Date of Award
Doctor of Philosophy (PhD)
Worldwide, breast cancer is the most common cancer among women. In the United States alone, the American cancer society has estimated there will be 271,270 new breast cancer cases in 2019, and 42,260 lives will be lost to the disease. Ultrasound (US), mammography, and magnetic resonance imaging (MRI) are regularly used for breast cancer diagnosis and therapy monitoring. However, they sometimes fail to diagnose breast cancer effectively. These shortcomings have motivated researchers to explore new modalities. One of these modalities, diffuse optical tomography (DOT), utilizes near-infrared (NIR) light to reveal the optical properties of tissue. NIR-based DOT images the contrast between a suspected lesion’s location and the background tissue, caused by the higher NIR absorption of the hemoglobin which characterizes tumors. The limitation of high light scattering inside tissue is minimized by using ultrasound image to find the tumor location.
This thesis focuses on developing a compact, low-cost ultrasound guided diffuse optical tomography imaging system and on improving optical image reconstruction by extracting the tumor’s location and size from co-registered ultrasound images. Several electronic components have been redesigned and optimized to save space and cost and to improve the user experience. In terms of software and algorithm development, manual extraction of tumor information from ultrasound images has been replaced by using a semi-automated ultrasound image segmentation algorithm that reduces the optical image reconstruction time and operator dependency. This system and algorithm have been validated with phantom and clinical data and have demonstrated their efficacy. An ongoing clinical trial will continue to gather more patient data to improve the robustness of the imaging algorithm.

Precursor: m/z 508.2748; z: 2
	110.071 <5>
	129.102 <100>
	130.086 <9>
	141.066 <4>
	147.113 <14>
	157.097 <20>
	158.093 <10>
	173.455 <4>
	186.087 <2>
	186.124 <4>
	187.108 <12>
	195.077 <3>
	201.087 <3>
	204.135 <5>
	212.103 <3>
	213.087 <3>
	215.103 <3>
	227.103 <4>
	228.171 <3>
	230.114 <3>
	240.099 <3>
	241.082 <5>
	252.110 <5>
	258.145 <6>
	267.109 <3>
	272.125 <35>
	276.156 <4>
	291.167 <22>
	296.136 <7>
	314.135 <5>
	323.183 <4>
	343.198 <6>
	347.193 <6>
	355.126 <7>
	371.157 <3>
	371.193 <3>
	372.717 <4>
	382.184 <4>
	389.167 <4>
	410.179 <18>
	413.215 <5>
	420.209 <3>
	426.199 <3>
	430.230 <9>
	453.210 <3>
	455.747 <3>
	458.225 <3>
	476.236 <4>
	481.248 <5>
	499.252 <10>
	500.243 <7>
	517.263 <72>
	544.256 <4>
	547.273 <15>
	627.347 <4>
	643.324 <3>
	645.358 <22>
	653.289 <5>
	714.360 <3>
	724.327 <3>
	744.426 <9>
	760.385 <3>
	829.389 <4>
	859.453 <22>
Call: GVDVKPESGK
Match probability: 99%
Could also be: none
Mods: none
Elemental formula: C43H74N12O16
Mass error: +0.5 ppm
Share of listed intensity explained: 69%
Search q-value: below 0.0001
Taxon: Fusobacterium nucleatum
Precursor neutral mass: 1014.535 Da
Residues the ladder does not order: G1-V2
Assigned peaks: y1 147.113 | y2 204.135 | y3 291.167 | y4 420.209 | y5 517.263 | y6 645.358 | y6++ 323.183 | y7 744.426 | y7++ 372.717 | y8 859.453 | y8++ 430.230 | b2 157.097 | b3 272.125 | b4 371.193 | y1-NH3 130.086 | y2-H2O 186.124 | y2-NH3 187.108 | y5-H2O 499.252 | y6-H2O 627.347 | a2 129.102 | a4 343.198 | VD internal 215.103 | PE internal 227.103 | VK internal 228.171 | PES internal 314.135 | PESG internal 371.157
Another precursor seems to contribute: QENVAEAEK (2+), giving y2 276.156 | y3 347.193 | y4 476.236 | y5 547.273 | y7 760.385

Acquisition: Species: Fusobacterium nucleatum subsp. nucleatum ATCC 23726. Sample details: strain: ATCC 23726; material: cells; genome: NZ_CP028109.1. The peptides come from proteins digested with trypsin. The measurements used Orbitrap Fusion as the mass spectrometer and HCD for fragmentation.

Another part of this research focuses on ovarian cancer diagnosis. Ovarian cancer is the most deadly of all gynecological cancers, with a less than 50% five-year survival rate. This cancer can evolve without any noticeable symptom, which makes it difficult to diagnose in an early stage. Although ultrasound-guided photoacoustic tomography (PAT) has demonstrated potential for early detection of ovarian cancer, clinical studies have been very limited due to the lack of robust PAT systems.
In this research, we have customized a commercial ultrasound system to obtain real-time co-registered PAT and US images. This system was validated with several phantom studies before use in a clinical trial. PAT and US raw data from 30 ovarian cancer patients was used to extract spectral and statistical features for training and testing classifiers for automatic diagnosis. For some challenging cases, the region of interest selection was improved by reconstructing co-registered Doppler images. This study will be continued in order to obtain quantitative tissue properties using US-guided PAT.
Mark Anastasio, Adam Bauer, Hong Chen, Yuan-chuan Tai,